PLEA is an affective robotic head which has been developed to analyze and employ behaviours using a form of biomimicry.
PLEA is on a quest to find compassion with an unknown buddy.
PLEA is analyzing different sources of social signals from those who interact with it, including facial emotions, levels of loudness in the room, intensity of body movements of those moving around the installation and also sentiment analysis of speech that it hears. In this way, the system interprets the social signals to generate hypotheses and produce non-verbal expressions using information visualization techniques. The robot can reason about emotional clues of the person interacting with it and respond accordingly. PLEA currently has limited verbal capabilities but in future this type of robot will be able to speak.
PLEA is a proof-of-concept, and its presence in the Art AI Festival is to illustrate latest developments of affective robots which are capable of interacting with humans. The system is recording responses of the person during interaction (no personal data that identifies individuals is being gathered). In future, it will use data about the interactions it has collected with visitors to develop more advanced reasoning capabilities through a controlled learning experiment.
PLEA is based on latest research into human cognition, cognitive robotics, information visualization and human robot interaction, using the research as the basis for developing new robot reasoning and interaction strategies.
The computational architecture used in PLEA is a context-to-data interpreter that endows the machine with capability to ‘reason’ based on constantly changing perspectives. It uses a framework that integrates human, robot and environmental data to adapt in real-time. This means that it is making decisions based on newly acquired information, which is incomplete in the moment it makes the decisions to behave in a particular way. Built-in functionalities of the robot provide it with a degree of situational embodiment, self-explainability and context-driven interaction. PLEA represents a new way of thinking about robots, moving away from sensed data toward contextual anticipation.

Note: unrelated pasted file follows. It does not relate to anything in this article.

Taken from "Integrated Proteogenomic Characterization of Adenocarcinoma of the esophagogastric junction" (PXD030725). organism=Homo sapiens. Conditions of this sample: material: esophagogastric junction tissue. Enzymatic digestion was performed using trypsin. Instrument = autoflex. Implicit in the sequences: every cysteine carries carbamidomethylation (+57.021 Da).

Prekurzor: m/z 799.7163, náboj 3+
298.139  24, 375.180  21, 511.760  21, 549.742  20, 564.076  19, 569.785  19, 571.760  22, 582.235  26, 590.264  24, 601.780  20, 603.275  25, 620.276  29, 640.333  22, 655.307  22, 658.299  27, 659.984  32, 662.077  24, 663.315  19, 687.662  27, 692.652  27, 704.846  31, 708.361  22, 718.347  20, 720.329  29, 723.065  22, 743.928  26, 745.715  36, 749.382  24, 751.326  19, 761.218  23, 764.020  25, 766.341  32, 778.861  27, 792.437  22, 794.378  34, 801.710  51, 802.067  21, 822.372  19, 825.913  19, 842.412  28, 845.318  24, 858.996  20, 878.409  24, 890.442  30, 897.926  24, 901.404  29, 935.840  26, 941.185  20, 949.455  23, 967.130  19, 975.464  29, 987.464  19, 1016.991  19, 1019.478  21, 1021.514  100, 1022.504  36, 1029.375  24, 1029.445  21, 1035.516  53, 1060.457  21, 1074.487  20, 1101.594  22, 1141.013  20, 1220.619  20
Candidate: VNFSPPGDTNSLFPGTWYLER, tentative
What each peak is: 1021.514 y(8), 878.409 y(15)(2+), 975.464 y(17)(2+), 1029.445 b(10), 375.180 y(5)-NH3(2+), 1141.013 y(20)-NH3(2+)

This installation has been supported in part by Croatian Science Foundation under the project ‘Affective Multimodal Interaction based on Constructed Robot Cognition – AMICORC (UIP-2020-02-7184)’. It is also a joint endeavour of the Faculty of Mechanical Engineering and Naval Architecture at the University of Zagreb (Prof Tomislav Stipančić) and Institute of Creative Technologies, De Montfort University (Prof Tracy Harwood and Visiting Prof Duska Rosenberg) to build a robot empath that may be used in care settings.
What is Biomimicry?
Biomimicry is the emulation of the models, systems, and elements of nature for the purpose of solving complex human problems. The terms ‘biomimetics’ and ‘biomimicry’ are derived from Ancient Greek – βίος (bios), life, and μίμησις (mīmēsis), imitation, from μιμεῖσθαι (mīmeisthai), to imitate, from μῖμος (mimos), actor. A closely related field is bionics.
Living organisms have evolved well-adapted structures and materials over geological time through natural selection. Biomimetics has given rise to new technologies inspired by biological solutions at macro and nanoscales. Humans have looked at nature for answers to problems and nature has solved many different types of engineering problems such as self-healing abilities, environmental exposure tolerance and resistance, self-assembly, flight, harnessing solar energy, etc. One of the early examples of biomimicry was the study of birds to enable human flight. Although never successful in creating a ‘flying machine’, Leonardo da Vinci (1452–1519) was a keen observer of the anatomy and flight of birds, and made numerous notes and sketches on his observations as well as sketches. The Wright Brothers, who succeeded in flying the first heavier-than-air aircraft in 1903, allegedly derived inspiration from observations of pigeons in flight.
PLEA is using humans as its inspiration, attempting to consider similar factors in decision-making as a human would, so environmental conditions, presence of others, movement, etc., all inform its response mechanisms.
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